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Abhishek Sharma
Abhishek Sharma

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Pandas and SQL side by side

SQL is a must have skill if you are working with data. Pandas is as essential for data analysis in the python. If you're someone who knows pandas and want to learn SQL or you know SQL and want to learn pandas, this post will introduce you to some basic skills.

To work on SQL you need access to a database hosted locally or on the cloud. Some popular databases you can work with are the following:

There are many more but I've tried to list down the popular ones.
To show side by side examples, however, I am not using any database. I have using a SQL engine called pandassql. So to run these examples, you will have to read some data into pandas dataframe and then use pandasql to run SQL queries.

So the steps are as follows:

  1. !pip install -U pandassql
  2. import pandas as pd
  3. from pandassql import sqldf
  4. data = pd.read_csv()
  5. Run these examples

SELECTing Data

Once you import the data, select 5 rows from the data just to inspects. Below is an example of how to select top 5 rows in pandas:

data.head()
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ID Name Sex Age Height Weight Team NOC Games Year Season City Sport Event Medal
0 1 A Dijiang M 24.0 180.0 80.0 China CHN 1992 Summer 1992 Summer Barcelona Basketball Basketball Men's Basketball NaN
1 2 A Lamusi M 23.0 170.0 60.0 China CHN 2012 Summer 2012 Summer London Judo Judo Men's Extra-Lightweight NaN
2 3 Gunnar Nielsen Aaby M 24.0 NaN NaN Denmark DEN 1920 Summer 1920 Summer Antwerpen Football Football Men's Football NaN
3 4 Edgar Lindenau Aabye M 34.0 NaN NaN Denmark/Sweden DEN 1900 Summer 1900 Summer Paris Tug-Of-War Tug-Of-War Men's Tug-Of-War Gold
4 5 Christine Jacoba Aaftink F 21.0 185.0 82.0 Netherlands NED 1988 Winter 1988 Winter Calgary Speed Skating Speed Skating Women's 500 metres NaN

You can achieve the same result in SQL:

sqldf("SELECT * FROM data LIMIT 5")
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ID Name Sex Age Height Weight Team NOC Games Year Season City Sport Event Medal
0 1 A Dijiang M 24.0 180.0 80.0 China CHN 1992 Summer 1992 Summer Barcelona Basketball Basketball Men's Basketball None
1 2 A Lamusi M 23.0 170.0 60.0 China CHN 2012 Summer 2012 Summer London Judo Judo Men's Extra-Lightweight None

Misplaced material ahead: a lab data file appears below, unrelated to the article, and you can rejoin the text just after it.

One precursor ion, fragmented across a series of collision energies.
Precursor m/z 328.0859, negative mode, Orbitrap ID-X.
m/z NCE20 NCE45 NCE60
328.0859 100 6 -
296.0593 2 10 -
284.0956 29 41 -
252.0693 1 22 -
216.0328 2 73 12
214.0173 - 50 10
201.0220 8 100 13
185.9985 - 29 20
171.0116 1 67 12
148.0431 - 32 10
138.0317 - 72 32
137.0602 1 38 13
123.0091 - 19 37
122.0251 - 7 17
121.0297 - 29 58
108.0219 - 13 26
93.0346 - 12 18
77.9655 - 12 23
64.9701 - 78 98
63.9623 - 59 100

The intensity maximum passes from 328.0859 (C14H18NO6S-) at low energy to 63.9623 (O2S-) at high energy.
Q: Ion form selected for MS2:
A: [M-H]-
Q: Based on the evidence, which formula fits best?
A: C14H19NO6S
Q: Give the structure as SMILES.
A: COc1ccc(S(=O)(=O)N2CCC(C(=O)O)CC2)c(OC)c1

2 3 Gunnar Nielsen Aaby M 24.0 NaN NaN Denmark DEN 1920 Summer 1920 Summer Antwerpen Football Football Men's Football None
3 4 Edgar Lindenau Aabye M 34.0 NaN NaN Denmark/Sweden DEN 1900 Summer 1900 Summer Paris Tug-Of-War Tug-Of-War Men's Tug-Of-War Gold
4 5 Christine Jacoba Aaftink F 21.0 185.0 82.0 Netherlands NED 1988 Winter 1988 Winter Calgary Speed Skating Speed Skating Women's 500 metres None

Both pandas and SQL allow you to select specific columns from the dataframe(pandas) or table(SQL).

data[['Name', 'Age', 'Team', 'Year']].head()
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Name Age Team Year
0 A Dijiang 24.0 China 1992
1 A Lamusi 23.0 China 2012
2 Gunnar Nielsen Aaby 24.0 Denmark 1920
3 Edgar Lindenau Aabye 34.0 Denmark/Sweden 1900
4 Christine Jacoba Aaftink 21.0 Netherlands 1988
sqldf('SELECT Name, Age, Team, Year FROM data LIMIT 5')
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Name Age Team Year
0 A Dijiang 24.0 China 1992
1 A Lamusi 23.0 China 2012
2 Gunnar Nielsen Aaby 24.0 Denmark 1920
3 Edgar Lindenau Aabye 34.0 Denmark/Sweden 1900
4 Christine Jacoba Aaftink 21.0 Netherlands 1988

Filtering with constraints

iloc property of a pandas dataframe allows you to select a row by its index as shown below. Here we are particulary selecting the 6th row by applying the filter on index.

data.iloc[6]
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ID                                       5
Name              Christine Jacoba Aaftink
Sex                                      F
Age                                   25.0
Height                               185.0
Weight                                82.0
Team                           Netherlands
NOC                                    NED
Games                          1992 Winter
Year                                  1992
Season                              Winter
City                           Albertville
Sport                        Speed Skating
Event     Speed Skating Women's 500 metres
Medal                                  NaN
Name: 6, dtype: object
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In SQL most databases provide a rowid index to select a specific row from the table.

sqldf("SELECT * FROM data WHERE rowid=6")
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ID Name Sex Age Height Weight Team NOC Games Year Season City Sport Event Medal
0 5 Christine Jacoba Aaftink F 21.0 185.0 82.0 Netherlands NED 1988 Winter 1988 Winter Calgary Speed Skating Speed Skating Women's 1,000 metres None

You can filter on a condition applied on column or multiple columns. In case of multiple columns, the conditions are combined with boolen expressions such as AND, OR etc.

Here is how to count records which satisfy the condition "Age of the athelete is greater than 30".

data[data['Age']>30]['ID'].count()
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42107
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sqldf('SELECT COUNT(*) FROM data WHERE Age > 30')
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COUNT(*)